Mind the Brain

A science-based medicine skeptic struggles with his as-yet medically unexplained pain and resists alternative quack treatments

Paul: “For three years I kept my faith that relief had to be just around the corner, but my disappointment is now as chronic as my pain. Hope has become a distraction.”

“It’s certainly not bareknuckle:” Comments to a journalist about a critique of mindfulness research

We can't assume authors of mindfulness studies are striving to do the best possible science, including being prepared for the possibility of being proven incorrect by their results.

Creating illusions of wondrous effects of yoga and meditation on health: A skeptic exposes tricks

The tour of the sausage factory is starting, here’s your brochure telling you’ll see.   A recent review has received a lot of attention with it being used for claims that mind-body interventions have distinct molecular signatures that point to potentially dramatic health benefits for those who take up these practices. What Is the Molecular … Continue reading "Creating illusions of wondrous effects of yoga and meditation on health: A skeptic exposes tricks"

No, JAMA Internal Medicine, acupuncture should not be considered an option for preventing migraines.

….And no further research is needed. These 3 excellent articles provide some background for my blog, but their titles alone are worth leading with: Acupuncture is astrology practice with needles. Acupuncture: 3000 studies and more research is not needed. Acupuncture is  theatrical placebo. Each of these articles helps highlights an important distinction between an evidence-based … Continue reading "No, JAMA Internal Medicine, acupuncture should not be considered an option for preventing migraines."

1 billion views! Why we should be concerned about PR campaign for 2 RCTs of psilocybin for cancer patients

According to the website of an advocacy foundation, coverage of two recent clinical trials published in in Journal of Psychopharmacology evaluating psilocybin for distress among cancer patients garnered over 1 billion views in the social media. To put that in context, the advocacy group claimed that this is one sixth of the attention that the … Continue reading "1 billion views! Why we should be concerned about PR campaign for 2 RCTs of psilocybin for cancer patients"

Unintended consequences of universal mindfulness training for schoolchildren?

This is the first installment of what will be a series of occasional posts about the UK Mindfulness All Party Parliamentary Group report,  Mindful Nation. Mindful Nation is seriously deficient as a document supposedly arguing for policy based on evidence. The professional and financial interests of lots of people involved in preparation of the document … Continue reading "Unintended consequences of universal mindfulness training for schoolchildren?"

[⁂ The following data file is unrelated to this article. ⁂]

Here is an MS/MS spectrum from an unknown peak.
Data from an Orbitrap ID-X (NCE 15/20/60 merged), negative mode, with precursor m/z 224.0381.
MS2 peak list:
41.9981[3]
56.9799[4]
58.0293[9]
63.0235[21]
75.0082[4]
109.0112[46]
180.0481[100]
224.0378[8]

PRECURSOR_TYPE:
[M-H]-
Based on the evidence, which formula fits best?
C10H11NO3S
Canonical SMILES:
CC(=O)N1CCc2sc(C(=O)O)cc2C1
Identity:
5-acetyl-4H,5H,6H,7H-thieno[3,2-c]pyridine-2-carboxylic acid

COBRA study would have shown homeopathy can be substituted for cognitive behavior therapy for depression

If The Lancet COBRA study had evaluated homeopathy rather than behavioural activation (BA), homeopathy would likely have similarly been found “non-inferior” to cognitive behavior therapy. This is not an argument for treating depression with homeopathy, but an argument that the 14 talented authors of The Lancet COBRA study stacked the deck for their conclusion that … Continue reading "COBRA study would have shown homeopathy can be substituted for cognitive behavior therapy for depression"

Relaxing vs Stimulating Acupressure for Fatigue Among Breast Cancer Patients: Lessons to be Learned

A chance to test your rules of thumb for quickly evaluating clinical trials of alternative or integrative  medicine in prestigious journals. A chance to increase your understanding of the importance of  well-defined control groups and blinding in evaluating the risk of bias of clinical trials. A chance to understand the difference between merely evidence-based treatments … Continue reading "Relaxing vs Stimulating Acupressure for Fatigue Among Breast Cancer Patients: Lessons to be Learned"

Creating the illusion that mindfulness improves the survival of cancer patients

A demonstration of just how unreliable investigators’ reports of mindfulness studies can be. Exaggerations of efficacy combined with self-contradiction in the mindfulness literature pose problems for any sense being made of the available evidence by patients, clinicians, and those having responsibility for clinical and public policy decisions. Despite thousands of studies, mindfulness-based stress reduction (MBSR) … Continue reading "Creating the illusion that mindfulness improves the survival of cancer patients"

Mindfulness research’s huge problem with uninformative control groups

Are enthusiasts protecting cherished beliefs about the power of mindfulness from disconfirmation? Do any advantages of mindfulness training disappear in a fairly matched cage fight with a treatment of comparable frequency and intensity? Very few of the 1000s of articles retrieved in a literature search with the keyword “mindfulness” represent advances in the limited evidence … Continue reading "Mindfulness research’s huge problem with uninformative control groups"

Hans Eysenck’s contribution to cognitive behavioral therapy for physical health problems: fraudulent data

The centenary of the birth of Hans Eysenck is being marked by honoring his role in bringing clinical psychology to the UK and pioneering cognitive behavior therapy (CBT). There is largely silence about his publishing fraudulent data, editorial misconduct, and substantial undeclared conflicts of interest. The articles in which Eysenck used fraudulent data are no … Continue reading "Hans Eysenck’s contribution to cognitive behavioral therapy for physical health problems: fraudulent data"